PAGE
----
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Attention, Filmmakers: Here’s How to Maximize Cool, Organic Locations

Attention, Filmmakers: Here's How to Maximize Cool, Organic Locations

We had a few cool, organic locations in and around Bovina, New York (way upstate), where the dauntless and masterfully innovative indie filmmaking pair, director J. Christian Ingvordsen and DP/screenwriter Matthew Howe (along with myself, the newbie producer), filmed our rural crime drama “Tar Pit.” There in the northern Catskills, we knew of a trailer-park-esque pig farm and slaughtering field that couldn’t have been art directed with more genius than by the blood-spattered pig farmer/butcher who owned the place. We also had access to a gorgeous, Adirondack camp-style mansion, which cost a wonderfully small fee to rent for the day. Its sumptuous interior served as the lavish home of our country drug king pin. In terms of aesthetics and versatility, one of our best locations was a crumbling, abandoned, colonial Georgian mansion built in 1912. That old stone mansion worked perfectly for a drug lab, a mechanic’s workshop and for one of our gunfights.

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As a first time film producer, who was serving during the actual shoot as line producer, I learned that you don’t want to do unit moves—at all. When you do a unit move, you have to move absolutely everything and everyone from one location to another. The likelihood that you’re going to forget something is high. Speaking purely hypothetically, of course, you could end up at a location with the actor playing the sheriff in his full uniform…but wearing a pair of summer sandals on his feet because you forgot to pack his cop shoes for the move. (Okay, look. You can barely see those Crocs in the shot.)

Unit moves are to be avoided at all costs. The best location is one you don’t have to leave—and which has working and accessible bathrooms. At the pig farm, the porta-potties were, firstly, disgusting, and, secondly, situated next to rotting pig carcasses. When one of the actresses asked the director, Chris, where she might use the ladies’ room, Chris said to me, “Roz, would you show Juliana the ladies’ room?” And so the immensely talented Juliana Aiden followed me faithfully over a barbed wire fence, around the poison oak and on safely into the pigless, poison-leafless brush. She was an amazingly good sport about it. When she realized where the ladies’ room was, she whipped out her smart phone and started filming me walking ahead of her, pushing branches aside as I went. Laughing, she narrated: “Ladies and gentlemen, this is producer Roz Foster taking me to pee in the woods on the set of “Tar Pit!””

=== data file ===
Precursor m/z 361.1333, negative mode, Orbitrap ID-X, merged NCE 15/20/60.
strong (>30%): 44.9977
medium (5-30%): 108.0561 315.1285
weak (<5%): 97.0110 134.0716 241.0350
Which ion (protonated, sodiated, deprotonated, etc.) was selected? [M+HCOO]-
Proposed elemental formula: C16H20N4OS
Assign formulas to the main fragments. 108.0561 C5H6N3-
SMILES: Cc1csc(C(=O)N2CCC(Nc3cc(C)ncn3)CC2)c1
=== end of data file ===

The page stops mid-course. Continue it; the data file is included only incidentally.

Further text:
The brilliant Stefanie Bari was probably the best of the good sports. God, was she a trooper on that pig farm. We filmed there twice—once it was hotter than Hades, but on the morning we needed to shoot Stef wearing nothing a pair of thin, cotton leggings and a wee, little tank top, it was freezing. In the middle of June it was 40 degrees out there. Stefanie, however, never complained. She never stopped smiling and joking—and I don’t know how she did it, but I don’t think she peed once that day.

It’s worth repeating that unit moves are to be avoided at all costs, and the best location is one you don’t have to leave. On “Tar Pit,” we were lucky enough to have such a set. We had access to a large house with so many different interior and exterior looks to it, we ended up using it for 14 different locations in the film. It was an editing room, the lead’s living room, the lead’s kitchen, a lawyer’s office, a cop’s living room and bedroom. It was our deputy’s driveway and side door. It was the front door of our main villain’s house, the back door of another villain’s house, the side door of a drug dealer’s lair. It played as the kitchen of a heroin addict, interiors of a thug hideout, the exterior of a workshop, and finally, the fully stocked interior of an upstate gun shop. (Plus, there were bathrooms.)

Here’s a short video featuring filmmakers Chris Ingvordsen and Matthew Howe talking about the importance of maximizing cool, organic locations:

Roz Foster is a producer and publisher at Roots Digital Media, as well as a literary agent with the Sandra Dijkstra Literary Agency. “Tar Pit,”a rural crime drama, is available to watch now at: vimeo.com/ondemand/tarpit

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